Money is simply is a medium of exchange which could also be used for the measure of the value of anything; be it food, commodities, wage rates or anything else like these. There are various types of money depending upon the liquidity. Money has developed through various stages, starting from commodity money to it’s latest form as virtual currency.
In India, money is generated by the Reserve Bank of India which is called Reserve money or High Powered money, denoted by M0. There are various types named as narrow money, broad money etc which are explained below.
MO (Reserve money)
The reserve money or high powered money is generated by RBI, which is denoted by M0. It is the summation of currency in circulation (with banks + with the public) and bankers deposit with the RBI.
M1 (Narrow Money)
Narrow money tells us about total currency with the public and demand deposits with the banks. In demand deposit of banks, both savings and current account deposits are included.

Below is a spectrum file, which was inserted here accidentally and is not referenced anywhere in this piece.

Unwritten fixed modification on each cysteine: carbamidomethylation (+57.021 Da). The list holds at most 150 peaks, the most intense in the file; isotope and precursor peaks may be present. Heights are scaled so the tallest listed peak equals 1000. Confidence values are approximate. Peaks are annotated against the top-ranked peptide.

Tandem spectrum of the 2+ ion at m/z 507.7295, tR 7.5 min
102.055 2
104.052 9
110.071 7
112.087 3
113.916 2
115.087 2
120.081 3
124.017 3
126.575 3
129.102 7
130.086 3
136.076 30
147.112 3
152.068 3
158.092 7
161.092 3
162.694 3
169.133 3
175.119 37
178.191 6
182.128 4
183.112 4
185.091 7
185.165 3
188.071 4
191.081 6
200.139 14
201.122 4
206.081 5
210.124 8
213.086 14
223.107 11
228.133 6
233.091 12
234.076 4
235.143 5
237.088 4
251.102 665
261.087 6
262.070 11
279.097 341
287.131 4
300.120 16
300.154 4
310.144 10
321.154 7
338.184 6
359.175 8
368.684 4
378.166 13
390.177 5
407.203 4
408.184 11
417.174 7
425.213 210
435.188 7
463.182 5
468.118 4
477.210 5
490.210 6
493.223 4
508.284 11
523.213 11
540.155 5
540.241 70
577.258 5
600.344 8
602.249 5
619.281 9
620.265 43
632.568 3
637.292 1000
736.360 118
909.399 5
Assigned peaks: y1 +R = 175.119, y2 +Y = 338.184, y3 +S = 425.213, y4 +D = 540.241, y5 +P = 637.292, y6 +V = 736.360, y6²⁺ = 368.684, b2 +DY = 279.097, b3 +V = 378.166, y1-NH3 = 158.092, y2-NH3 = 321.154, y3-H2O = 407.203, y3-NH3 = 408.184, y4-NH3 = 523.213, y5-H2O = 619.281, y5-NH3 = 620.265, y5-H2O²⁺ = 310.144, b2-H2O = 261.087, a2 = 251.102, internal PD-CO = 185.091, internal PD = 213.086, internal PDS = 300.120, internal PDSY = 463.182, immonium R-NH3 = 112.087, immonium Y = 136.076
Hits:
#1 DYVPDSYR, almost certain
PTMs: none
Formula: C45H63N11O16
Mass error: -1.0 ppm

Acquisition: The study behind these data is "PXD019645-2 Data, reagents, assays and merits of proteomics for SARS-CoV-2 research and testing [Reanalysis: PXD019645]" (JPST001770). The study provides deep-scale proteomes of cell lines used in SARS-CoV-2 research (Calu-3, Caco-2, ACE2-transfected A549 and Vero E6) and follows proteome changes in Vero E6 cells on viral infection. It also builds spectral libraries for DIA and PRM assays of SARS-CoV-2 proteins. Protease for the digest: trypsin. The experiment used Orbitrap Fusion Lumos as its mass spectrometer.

If we add up savings deposit of the post offices to the narrow money, will get M2.
M3 (Broad Money)
As the name suggests, it will be something larger than narrow money. Yes, it is. If we add up the time deposits with the banks to the narrow money, what we get is the broad money. It gives us an idea of the total deposits with the banking system.
If we add up post office time deposits into the broad money, what we get is monetary measure M4.
Which has the highest liquidity?
Liquidity is something which tells us about how easily something can be converted into the cash. Like currency notes are perfectly liquid. Our demand deposits with banks have more liquidity as compared to time deposits with the banks because they are difficult to encash. On the similar lines, the liquidity of monetary measures M0, M1, M2, M3 and M4 are as:
M0 > M1 > M2 > M3 > M4
Here Mo has the highest liquidity and M4 has the lowest liquidity.
Click here to read about the Different type of Bank Accounts.